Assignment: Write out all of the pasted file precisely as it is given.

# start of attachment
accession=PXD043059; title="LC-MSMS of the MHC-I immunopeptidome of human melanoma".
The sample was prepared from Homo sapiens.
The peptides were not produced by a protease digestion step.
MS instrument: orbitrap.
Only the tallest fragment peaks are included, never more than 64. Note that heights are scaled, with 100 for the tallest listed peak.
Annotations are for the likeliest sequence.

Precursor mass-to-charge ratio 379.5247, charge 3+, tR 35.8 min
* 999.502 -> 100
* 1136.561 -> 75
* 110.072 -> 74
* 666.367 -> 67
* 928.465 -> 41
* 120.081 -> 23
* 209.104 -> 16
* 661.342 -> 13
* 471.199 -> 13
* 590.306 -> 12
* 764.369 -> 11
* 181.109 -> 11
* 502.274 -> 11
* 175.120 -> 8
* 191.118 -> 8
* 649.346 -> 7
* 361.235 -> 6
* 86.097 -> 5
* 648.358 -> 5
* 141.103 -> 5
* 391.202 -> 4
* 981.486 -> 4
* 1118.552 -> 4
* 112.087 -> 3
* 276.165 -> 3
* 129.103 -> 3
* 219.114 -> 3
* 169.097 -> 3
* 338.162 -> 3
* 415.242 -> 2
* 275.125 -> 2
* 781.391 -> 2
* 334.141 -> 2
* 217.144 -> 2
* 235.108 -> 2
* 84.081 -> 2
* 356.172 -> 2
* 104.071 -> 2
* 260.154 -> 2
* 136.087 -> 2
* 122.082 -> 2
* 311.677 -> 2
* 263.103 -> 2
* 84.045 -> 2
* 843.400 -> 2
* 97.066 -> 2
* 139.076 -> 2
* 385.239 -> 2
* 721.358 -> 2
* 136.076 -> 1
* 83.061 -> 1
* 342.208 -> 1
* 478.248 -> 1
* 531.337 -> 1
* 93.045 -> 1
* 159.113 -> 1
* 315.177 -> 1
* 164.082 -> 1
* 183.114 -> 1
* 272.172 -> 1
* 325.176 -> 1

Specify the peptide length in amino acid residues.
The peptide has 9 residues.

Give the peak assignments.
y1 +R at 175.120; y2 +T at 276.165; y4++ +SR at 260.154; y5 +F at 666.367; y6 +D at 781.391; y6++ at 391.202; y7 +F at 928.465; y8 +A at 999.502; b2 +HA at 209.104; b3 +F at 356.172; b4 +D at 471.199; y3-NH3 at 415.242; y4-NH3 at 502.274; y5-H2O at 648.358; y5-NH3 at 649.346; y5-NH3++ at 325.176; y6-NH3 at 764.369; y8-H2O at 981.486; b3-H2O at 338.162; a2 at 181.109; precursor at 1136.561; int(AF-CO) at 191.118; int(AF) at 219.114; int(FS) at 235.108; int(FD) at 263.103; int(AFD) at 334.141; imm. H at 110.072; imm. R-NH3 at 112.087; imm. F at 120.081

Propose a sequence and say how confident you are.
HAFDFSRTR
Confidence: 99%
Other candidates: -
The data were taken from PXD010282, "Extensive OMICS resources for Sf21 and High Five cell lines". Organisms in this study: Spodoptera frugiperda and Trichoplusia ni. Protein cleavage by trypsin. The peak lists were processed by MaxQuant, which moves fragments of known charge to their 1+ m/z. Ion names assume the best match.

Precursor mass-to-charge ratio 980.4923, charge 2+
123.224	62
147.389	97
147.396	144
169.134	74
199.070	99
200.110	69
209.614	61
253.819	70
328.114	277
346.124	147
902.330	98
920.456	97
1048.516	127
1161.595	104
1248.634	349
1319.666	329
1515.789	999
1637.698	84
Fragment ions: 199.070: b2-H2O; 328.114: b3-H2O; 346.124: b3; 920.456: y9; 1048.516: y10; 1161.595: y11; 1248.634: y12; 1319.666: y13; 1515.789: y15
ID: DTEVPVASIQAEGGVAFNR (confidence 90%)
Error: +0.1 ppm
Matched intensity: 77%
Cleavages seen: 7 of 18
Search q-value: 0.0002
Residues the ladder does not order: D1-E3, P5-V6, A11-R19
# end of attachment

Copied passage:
accession=PXD043059; title="LC-MSMS of the MHC-I immunopeptidome of human melanoma".
The sample was prepared from Homo sapiens.
The peptides were not produced by a protease digestion step.
MS instrument: orbitrap.
Only the tallest fragment peaks are included, never more than 64. Note that heights are scaled, with 100 for the tallest listed peak.
Annotations are for the likeliest sequence.

Precursor mass-to-charge ratio 379.5247, charge 3+, tR 35.8 min
* 999.502 -> 100
* 1136.561 -> 75
* 110.072 -> 74
* 666.367 -> 67
* 928.465 -> 41
* 120.081 -> 23
* 209.104 -> 16
* 661.342 -> 13
* 471.199 -> 13
* 590.306 -> 12
* 764.369 -> 11
* 181.109 -> 11
* 502.274 -> 11
* 175.120 -> 8
* 191.118 -> 8
* 649.346 -> 7
* 361.235 -> 6
* 86.097 -> 5
* 648.358 -> 5
* 141.103 -> 5
* 391.202 -> 4
* 981.486 -> 4
* 1118.552 -> 4
* 112.087 -> 3
* 276.165 -> 3
* 129.103 -> 3
* 219.114 -> 3
* 169.097 -> 3
* 338.162 -> 3
* 415.242 -> 2
* 275.125 -> 2
* 781.391 -> 2
* 334.141 -> 2
* 217.144 -> 2
* 235.108 -> 2
* 84.081 -> 2
* 356.172 -> 2
* 104.071 -> 2
* 260.154 -> 2
* 136.087 -> 2
* 122.082 -> 2
* 311.677 -> 2
* 263.103 -> 2
* 84.045 -> 2
* 843.400 -> 2
* 97.066 -> 2
* 139.076 -> 2
* 385.239 -> 2
* 721.358 -> 2
* 136.076 -> 1
* 83.061 -> 1
* 342.208 -> 1
* 478.248 -> 1
* 531.337 -> 1
* 93.045 -> 1
* 159.113 -> 1
* 315.177 -> 1
* 164.082 -> 1
* 183.114 -> 1
* 272.172 -> 1
* 325.176 -> 1

Specify the peptide length in amino acid residues.
The peptide has 9 residues.

Give the peak assignments.
y1 +R at 175.120; y2 +T at 276.165; y4++ +SR at 260.154; y5 +F at 666.367; y6 +D at 781.391; y6++ at 391.202; y7 +F at 928.465; y8 +A at 999.502; b2 +HA at 209.104; b3 +F at 356.172; b4 +D at 471.199; y3-NH3 at 415.242; y4-NH3 at 502.274; y5-H2O at 648.358; y5-NH3 at 649.346; y5-NH3++ at 325.176; y6-NH3 at 764.369; y8-H2O at 981.486; b3-H2O at 338.162; a2 at 181.109; precursor at 1136.561; int(AF-CO) at 191.118; int(AF) at 219.114; int(FS) at 235.108; int(FD) at 263.103; int(AFD) at 334.141; imm. H at 110.072; imm. R-NH3 at 112.087; imm. F at 120.081

Propose a sequence and say how confident you are.
HAFDFSRTR
Confidence: 99%
Other candidates: -
The data were taken from PXD010282, "Extensive OMICS resources for Sf21 and High Five cell lines". Organisms in this study: Spodoptera frugiperda and Trichoplusia ni. Protein cleavage by trypsin. The peak lists were processed by MaxQuant, which moves fragments of known charge to their 1+ m/z. Ion names assume the best match.

Precursor mass-to-charge ratio 980.4923, charge 2+
123.224	62
147.389	97
147.396	144
169.134	74
199.070	99
200.110	69
209.614	61
253.819	70
328.114	277
346.124	147
902.330	98
920.456	97
1048.516	127
1161.595	104
1248.634	349
1319.666	329
1515.789	999
1637.698	84
Fragment ions: 199.070: b2-H2O; 328.114: b3-H2O; 346.124: b3; 920.456: y9; 1048.516: y10; 1161.595: y11; 1248.634: y12; 1319.666: y13; 1515.789: y15
ID: DTEVPVASIQAEGGVAFNR (confidence 90%)
Error: +0.1 ppm
Matched intensity: 77%
Cleavages seen: 7 of 18
Search q-value: 0.0002
Residues the ladder does not order: D1-E3, P5-V6, A11-R19